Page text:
You are probably used to chairing meetings. Or at least you are used to people deferring to your decisions. Experiment with different ways of meeting to ensure that the reflective or quieter members of your team can contribute. Liberating Structures is a good source of ideas for changing the way you talk and make decisions.

We divided up our work as equally and fairly as we could. We gave responsibility to pairs of people based on expertise, not salary grade. They are free to manage that workload, but report on progress to the rest of the team weekly.

Tip Seven - Make a Bold Change or Two

How do your team know that you mean what you say? That you are genuinely devolving power? That this isn’t a fad?

Do something quickly that signals a significant change. Open up the budgets. Remove yourself from a decision making position. Abandon your office if you have one.

I opened up our budgets and said that any member of staff could decide to spend any amount of money as long as the rest of the team agrees. This has led to fascinating changes in the way (for example) training is organised and distributed.

Tip Eight - Clarify Responsibility and Accountability

Successful self-management isn’t anarchy. If you remove top-down direction from decision making, you need to replace it with something else. Discuss this with your team. Ask them how they want to work. Be part of the discussion, but figure out a new way of working together.

We implemented an advice process. Anyone can invite the rest of the team to an advice session to check their direction. This has proved to be a really efficient way of solving problems together.

Tip Nine - Trust

Trust your colleagues to work well in new ways. Encourage them to trust one another. Trust that you are trying something with solid thinking behind it. Trust that it is okay to be trying something new. Trust that you’ll figure it out together. Trust your feelings. Trust that you can be truly honest and vulnerable and good people will support you.

I have found the best way to do this is to regularly use phrases like, “I trust you”, “I trust X”, “I trust that Y will do a good job”. But don’t use the phrase “trust me”; replace that with something like “tell me more about your thinking/feelings” and then listen, humbly.

Tip Ten - Rome Wasn’t Built in a Day, But Lay Some Bricks Everyday

You cannot transform an organisation of any size in a short period of time. You can’t take an off-the-shelf approach to this kind of change. Not everyone wants to work in a self-managed team. You’ll have to figure things out as you go. You’ll make mistakes often. You’ll fall back into old ways.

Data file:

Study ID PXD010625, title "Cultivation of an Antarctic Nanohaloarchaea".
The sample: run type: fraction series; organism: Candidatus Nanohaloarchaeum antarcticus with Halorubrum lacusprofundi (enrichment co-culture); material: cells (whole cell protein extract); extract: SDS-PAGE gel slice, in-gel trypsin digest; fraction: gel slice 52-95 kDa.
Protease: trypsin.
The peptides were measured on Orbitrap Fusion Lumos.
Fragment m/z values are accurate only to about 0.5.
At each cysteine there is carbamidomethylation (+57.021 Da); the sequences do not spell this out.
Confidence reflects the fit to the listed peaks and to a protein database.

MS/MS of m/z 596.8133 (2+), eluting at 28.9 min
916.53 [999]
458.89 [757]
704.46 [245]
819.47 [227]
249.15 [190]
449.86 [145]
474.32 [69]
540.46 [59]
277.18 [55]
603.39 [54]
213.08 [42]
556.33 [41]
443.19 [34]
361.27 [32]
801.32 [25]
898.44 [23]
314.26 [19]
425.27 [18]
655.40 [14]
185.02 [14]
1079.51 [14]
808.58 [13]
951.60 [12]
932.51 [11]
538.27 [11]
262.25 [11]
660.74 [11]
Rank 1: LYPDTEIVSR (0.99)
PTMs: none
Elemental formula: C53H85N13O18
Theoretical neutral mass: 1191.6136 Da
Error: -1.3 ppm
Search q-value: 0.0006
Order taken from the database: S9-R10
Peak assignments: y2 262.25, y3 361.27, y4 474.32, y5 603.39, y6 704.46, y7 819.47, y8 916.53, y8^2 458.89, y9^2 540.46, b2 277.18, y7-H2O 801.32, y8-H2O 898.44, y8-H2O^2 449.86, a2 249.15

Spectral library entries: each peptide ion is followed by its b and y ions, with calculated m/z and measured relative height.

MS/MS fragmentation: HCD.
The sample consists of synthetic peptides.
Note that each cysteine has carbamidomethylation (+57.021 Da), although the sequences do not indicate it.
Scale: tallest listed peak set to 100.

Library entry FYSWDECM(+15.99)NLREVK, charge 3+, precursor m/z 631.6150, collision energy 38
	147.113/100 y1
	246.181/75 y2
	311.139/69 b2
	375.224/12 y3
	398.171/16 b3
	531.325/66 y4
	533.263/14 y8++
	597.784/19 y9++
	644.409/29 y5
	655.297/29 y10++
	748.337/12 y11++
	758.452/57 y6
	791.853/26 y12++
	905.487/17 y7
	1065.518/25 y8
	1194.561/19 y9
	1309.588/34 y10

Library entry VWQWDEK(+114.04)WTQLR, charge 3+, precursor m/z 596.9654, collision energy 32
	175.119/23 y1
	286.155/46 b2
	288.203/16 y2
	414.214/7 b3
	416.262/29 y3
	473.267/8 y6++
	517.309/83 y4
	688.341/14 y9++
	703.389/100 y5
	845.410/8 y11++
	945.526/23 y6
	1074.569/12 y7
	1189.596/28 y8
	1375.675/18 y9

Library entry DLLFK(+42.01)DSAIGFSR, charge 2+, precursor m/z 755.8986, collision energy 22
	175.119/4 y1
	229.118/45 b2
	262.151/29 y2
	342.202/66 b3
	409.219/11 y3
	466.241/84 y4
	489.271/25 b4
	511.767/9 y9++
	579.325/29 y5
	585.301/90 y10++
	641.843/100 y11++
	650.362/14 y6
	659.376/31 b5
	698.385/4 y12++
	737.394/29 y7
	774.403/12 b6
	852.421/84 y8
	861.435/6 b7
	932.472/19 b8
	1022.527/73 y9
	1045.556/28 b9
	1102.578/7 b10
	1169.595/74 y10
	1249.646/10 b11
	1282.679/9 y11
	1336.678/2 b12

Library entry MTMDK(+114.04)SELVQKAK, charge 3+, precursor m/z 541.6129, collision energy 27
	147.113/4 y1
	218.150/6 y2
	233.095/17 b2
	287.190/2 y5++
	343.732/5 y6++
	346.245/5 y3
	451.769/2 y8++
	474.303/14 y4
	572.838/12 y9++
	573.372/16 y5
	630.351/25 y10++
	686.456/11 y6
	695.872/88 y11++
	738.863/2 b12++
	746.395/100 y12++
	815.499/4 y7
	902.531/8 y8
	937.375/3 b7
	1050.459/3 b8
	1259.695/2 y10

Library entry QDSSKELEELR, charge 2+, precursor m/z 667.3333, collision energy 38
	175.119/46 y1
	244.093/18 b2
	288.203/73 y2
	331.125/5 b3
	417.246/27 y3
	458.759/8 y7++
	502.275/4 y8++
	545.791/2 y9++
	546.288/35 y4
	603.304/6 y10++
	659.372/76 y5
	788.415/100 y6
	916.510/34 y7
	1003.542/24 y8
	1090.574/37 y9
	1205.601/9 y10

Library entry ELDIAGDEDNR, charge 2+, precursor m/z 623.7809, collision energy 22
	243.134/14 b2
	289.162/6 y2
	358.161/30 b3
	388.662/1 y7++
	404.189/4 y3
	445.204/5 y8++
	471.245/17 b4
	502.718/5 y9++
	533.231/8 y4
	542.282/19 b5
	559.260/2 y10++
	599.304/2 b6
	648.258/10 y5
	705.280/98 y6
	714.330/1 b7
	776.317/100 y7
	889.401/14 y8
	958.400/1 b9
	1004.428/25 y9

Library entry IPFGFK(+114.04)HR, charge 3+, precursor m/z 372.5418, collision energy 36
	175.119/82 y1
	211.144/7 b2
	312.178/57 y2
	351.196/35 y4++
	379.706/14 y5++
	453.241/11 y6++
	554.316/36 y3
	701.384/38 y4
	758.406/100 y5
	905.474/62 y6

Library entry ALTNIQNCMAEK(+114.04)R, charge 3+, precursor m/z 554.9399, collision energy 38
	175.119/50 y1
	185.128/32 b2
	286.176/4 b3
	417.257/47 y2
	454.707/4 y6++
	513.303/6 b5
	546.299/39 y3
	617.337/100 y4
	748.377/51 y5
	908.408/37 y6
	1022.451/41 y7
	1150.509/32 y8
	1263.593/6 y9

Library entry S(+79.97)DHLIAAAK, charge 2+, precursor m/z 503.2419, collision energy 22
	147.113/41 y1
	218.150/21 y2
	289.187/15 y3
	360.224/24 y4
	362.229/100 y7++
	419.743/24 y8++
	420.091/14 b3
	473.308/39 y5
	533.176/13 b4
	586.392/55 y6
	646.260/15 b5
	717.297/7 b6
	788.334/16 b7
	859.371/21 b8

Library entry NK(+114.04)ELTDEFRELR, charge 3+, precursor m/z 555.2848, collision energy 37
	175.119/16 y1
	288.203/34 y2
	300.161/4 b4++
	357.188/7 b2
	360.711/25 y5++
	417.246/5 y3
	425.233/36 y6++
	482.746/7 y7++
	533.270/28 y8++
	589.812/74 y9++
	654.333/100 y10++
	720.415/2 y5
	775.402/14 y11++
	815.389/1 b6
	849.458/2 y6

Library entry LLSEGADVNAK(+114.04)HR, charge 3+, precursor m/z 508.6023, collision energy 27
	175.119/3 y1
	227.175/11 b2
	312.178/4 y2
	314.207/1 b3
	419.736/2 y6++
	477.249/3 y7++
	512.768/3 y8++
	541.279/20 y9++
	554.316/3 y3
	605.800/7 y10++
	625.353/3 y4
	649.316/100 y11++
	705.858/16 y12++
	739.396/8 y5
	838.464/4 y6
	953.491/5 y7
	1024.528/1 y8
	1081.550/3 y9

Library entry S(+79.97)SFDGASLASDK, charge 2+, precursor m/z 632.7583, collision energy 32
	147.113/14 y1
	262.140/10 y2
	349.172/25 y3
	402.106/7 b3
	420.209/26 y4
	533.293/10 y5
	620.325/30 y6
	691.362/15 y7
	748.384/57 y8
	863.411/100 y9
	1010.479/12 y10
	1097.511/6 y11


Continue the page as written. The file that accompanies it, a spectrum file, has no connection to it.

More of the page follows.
But then you’ll be honest and transparent about your errors. You will describe your feelings when things are not working. You’ll listen deeply to the views of your colleagues. You’ll coach people to a new understanding. Every day you will grow as a person. Every step you’ll improve as a team. And, together, you’ll enjoy the journey.

I am incredibly proud of the people I work with and delighted to see what they can do when they are recognised and supported to be the experts that they always were. I am privileged to be alongside them.


So, there you have it. My top ten thoughts on starting with self-management. It’s a fascinating, fun and rewarding thing to do. But it is also something that pulls at your emotions like no other way of working. So if you only remember one thing from this blog, remember this.

Deep breaths. Take deep, deep breaths. Everything is good. You will be fine. Good luck.

Do you have any additional tips to share? Or do you have any questions for Stephen? Drop them in the comments below.

Stephen Lock is a service and system improvement specialist and co-founder of Coffee Shop Consulting. He currently works in health research in the UK, but also has experience as a consultant, speaker & business coach in the IT and healthcare industries. You can find him on Twitter (@SGLocky) or LinkedIn.

Written by SGLocky
6 months ago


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Replies (11)

Laura Smith

Laura Smith

Lovely post guys! Super insightful and well written.

One question, Stephen, what was the biggest mistake you made? Any "dont's" to share?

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Great question Laura. My instinctive first reply is "don't panic!"

My biggest mistake was assuming that everyone want's to change the way we work as an organisation. My motivation for making changes like this is to help us do a better job. To improve the services we provide. And to have a happier team.

I didn't realise how much some people see the structures we use as a major part of their work and their identity. As a result, fellow managers can see a change like this as provocative, rebellious and destructive. So they respond emotionally and angrily.

I wish I had been better prepared for that push back. It hurt me. And then, on reflection I realised that my evangelism was hurting them. By being too overt I had provoked a political reaction.

I have to say that this hasn't been the case from almost everyone I know outside the organisation or junior members in the organisations.

But if I did it again, I'd tone it down a bit when talking to my peers :-)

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John Doe